His fond hope here--nay more-his guide to Heaven !

Oh! there were moments when FITZREYNARD's soul
Life's every throb and feature would controul ;
When every feeling of the mind seem'd wrought,
Intently fixed, on one mysterious thought.
So deep that thought his features would absorb,
Those eyes seem'd soldered in their glassy orb;
Those lips seem'd closed for ever~-o'er that face
Nought but a marble sternness could you trace.
Then every eye that gaz'd on him would pause,
And, shuddering, seek in silence for the cause,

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So fled that darken'd aspect......O'er that brow
Far brighter beams of feeling sparkle now.
Forth from that eye flash more than wonted fire,
Hope, joy, contentment, love, peace, fame's desire.
But oh! when those exciting thoughts had spread
Like gloom and sunshine o'er his brow, and fled;
When that dark dreary vision had pass'd on,
And that fleet flashing meteor too was gone;
When that pure stream of soften'd light that play'd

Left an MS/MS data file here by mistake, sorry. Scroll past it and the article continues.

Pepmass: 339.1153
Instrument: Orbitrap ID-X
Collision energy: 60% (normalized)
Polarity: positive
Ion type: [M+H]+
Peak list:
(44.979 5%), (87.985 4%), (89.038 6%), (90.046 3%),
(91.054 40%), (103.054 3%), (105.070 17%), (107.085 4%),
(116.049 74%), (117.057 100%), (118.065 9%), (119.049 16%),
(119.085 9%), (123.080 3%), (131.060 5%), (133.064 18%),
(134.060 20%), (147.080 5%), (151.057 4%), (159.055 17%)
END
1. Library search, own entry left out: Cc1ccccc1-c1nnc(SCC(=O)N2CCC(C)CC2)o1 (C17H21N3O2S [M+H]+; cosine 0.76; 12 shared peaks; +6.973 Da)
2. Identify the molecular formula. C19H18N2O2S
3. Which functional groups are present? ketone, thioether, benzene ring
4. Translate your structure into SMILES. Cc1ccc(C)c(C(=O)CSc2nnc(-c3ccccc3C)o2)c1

Around him oft-extremes of feeling sway'd :
'Twas then the twilight of the mind would steal ;
'Twas then the eye gave proof that it could feel :
Then shone that soul like glow-worm's lamp at night;
Then beam'd that brow like moonbeam's soothing light ;
Then, then from all contending passions free,
Tranquil his bark saild o'er life's fitful sea.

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Upon a sofa lay a sleeping child,
Angel in mien, and as an Angel mild ;
Soft were its slumbers, and it seem'd to be
The petrel floating o'er life's stormy sea
Calm amid Nature's passions......there it lay,
Sun-beam of Peace beside Thought's treacherous ray.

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He turn'd--but, gracious Powers! what met his gaze-
What form was that--fond shadow of past days?
One moment gaz'd he as it nearer came,
One look sufficed it was, it was the same !
That face, the smile, the eye, and oh! the look-